My research agenda broadly considers the relationship between culture, work, organizations, and inequality. In my current project, a study of evaluation and inequality in American fine dining, I draw on two original data sets—120 in-depth interviews with critically celebrated chefs in New York City and the San Francisco Bay Area and 1380 restaurant reviews from the 2016 Michelin Guide in the same two cities. I analyze how chefs and critics make sense of and evaluate chefs and restaurants in the field, analyzing chefs’ creative processes, daily management of staff, and interpretation of critics’ assessments of their products, among other things. One article from this project is published in Social Problems, and I am currently preparing a book manuscript and several additional articles drawing on this data.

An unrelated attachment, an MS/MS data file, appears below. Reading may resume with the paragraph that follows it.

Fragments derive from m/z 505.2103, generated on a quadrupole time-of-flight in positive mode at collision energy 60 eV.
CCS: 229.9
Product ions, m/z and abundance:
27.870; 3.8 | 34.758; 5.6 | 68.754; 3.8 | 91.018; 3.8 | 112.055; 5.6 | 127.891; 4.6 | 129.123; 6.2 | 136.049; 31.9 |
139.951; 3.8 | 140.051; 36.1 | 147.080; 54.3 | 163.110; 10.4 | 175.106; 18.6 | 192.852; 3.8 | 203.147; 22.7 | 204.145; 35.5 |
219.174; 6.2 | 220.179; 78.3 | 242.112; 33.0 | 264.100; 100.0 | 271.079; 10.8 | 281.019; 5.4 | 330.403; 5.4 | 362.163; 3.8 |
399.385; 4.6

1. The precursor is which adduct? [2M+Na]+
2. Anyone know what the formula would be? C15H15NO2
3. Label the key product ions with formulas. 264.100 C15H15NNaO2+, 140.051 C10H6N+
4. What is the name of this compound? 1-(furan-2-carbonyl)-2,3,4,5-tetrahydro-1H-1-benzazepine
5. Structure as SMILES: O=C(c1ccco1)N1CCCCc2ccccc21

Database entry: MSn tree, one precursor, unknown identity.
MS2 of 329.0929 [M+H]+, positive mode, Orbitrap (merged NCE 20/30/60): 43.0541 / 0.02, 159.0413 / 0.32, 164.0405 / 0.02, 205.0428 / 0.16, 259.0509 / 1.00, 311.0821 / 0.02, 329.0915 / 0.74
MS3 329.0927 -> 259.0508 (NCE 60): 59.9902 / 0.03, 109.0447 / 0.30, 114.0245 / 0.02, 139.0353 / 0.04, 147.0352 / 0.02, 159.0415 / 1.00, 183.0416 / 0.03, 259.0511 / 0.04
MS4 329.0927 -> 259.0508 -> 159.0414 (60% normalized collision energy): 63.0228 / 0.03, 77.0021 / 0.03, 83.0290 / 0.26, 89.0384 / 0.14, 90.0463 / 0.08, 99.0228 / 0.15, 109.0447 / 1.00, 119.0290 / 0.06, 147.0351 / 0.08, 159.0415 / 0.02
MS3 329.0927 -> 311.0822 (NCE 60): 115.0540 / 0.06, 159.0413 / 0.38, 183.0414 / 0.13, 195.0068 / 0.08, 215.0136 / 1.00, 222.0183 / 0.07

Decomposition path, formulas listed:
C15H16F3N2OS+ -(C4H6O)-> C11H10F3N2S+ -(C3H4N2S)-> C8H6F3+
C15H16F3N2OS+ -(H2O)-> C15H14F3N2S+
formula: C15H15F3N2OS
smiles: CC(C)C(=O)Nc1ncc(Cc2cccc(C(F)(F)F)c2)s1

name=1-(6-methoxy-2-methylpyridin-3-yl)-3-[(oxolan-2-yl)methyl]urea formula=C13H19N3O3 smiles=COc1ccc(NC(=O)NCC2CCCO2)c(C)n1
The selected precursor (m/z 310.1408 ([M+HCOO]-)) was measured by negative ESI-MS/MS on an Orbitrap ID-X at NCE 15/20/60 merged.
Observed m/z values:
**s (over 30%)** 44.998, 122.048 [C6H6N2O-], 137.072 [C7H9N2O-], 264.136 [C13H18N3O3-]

I have also published research on symbolic compliance and sexual harassment on college campuses (in Sociological Forum), the intellectual development of the theoretical concept of institutional logics (in the Oxford Research Encyclopedia of Business and Management) and the gender dynamics of the western literary canon (published in Gender Issues).

As a fellow at the Curb Center at Vanderbilt, I collaborate with Dr. Alexandre Frenette on projects that consider the relationship between inequality, organizations, and work in the arts. Drawing on findings from the Strategic National Arts Alumni Project (SNAAP) survey, we consider how systems of ethnoracial, gender, class, and educational inequality affect arts graduates’ experiences in higher education, in internships, and in creative careers (these findings are published in the 2021 annual policy report released by SNAAP).

In addition to these projects, I have also begun data collection for another major project considering how actors who are differentially positioned within a field of cultural production understand the commercial and symbolic value of everyday cultural products. Through interviews with writers, readers, publishers, marketers, booksellers, and librarians, I consider how different actors, with different relationships to the same cultural product, understand the value and meaning of romance novels, a robust segment of the American publishing landscape.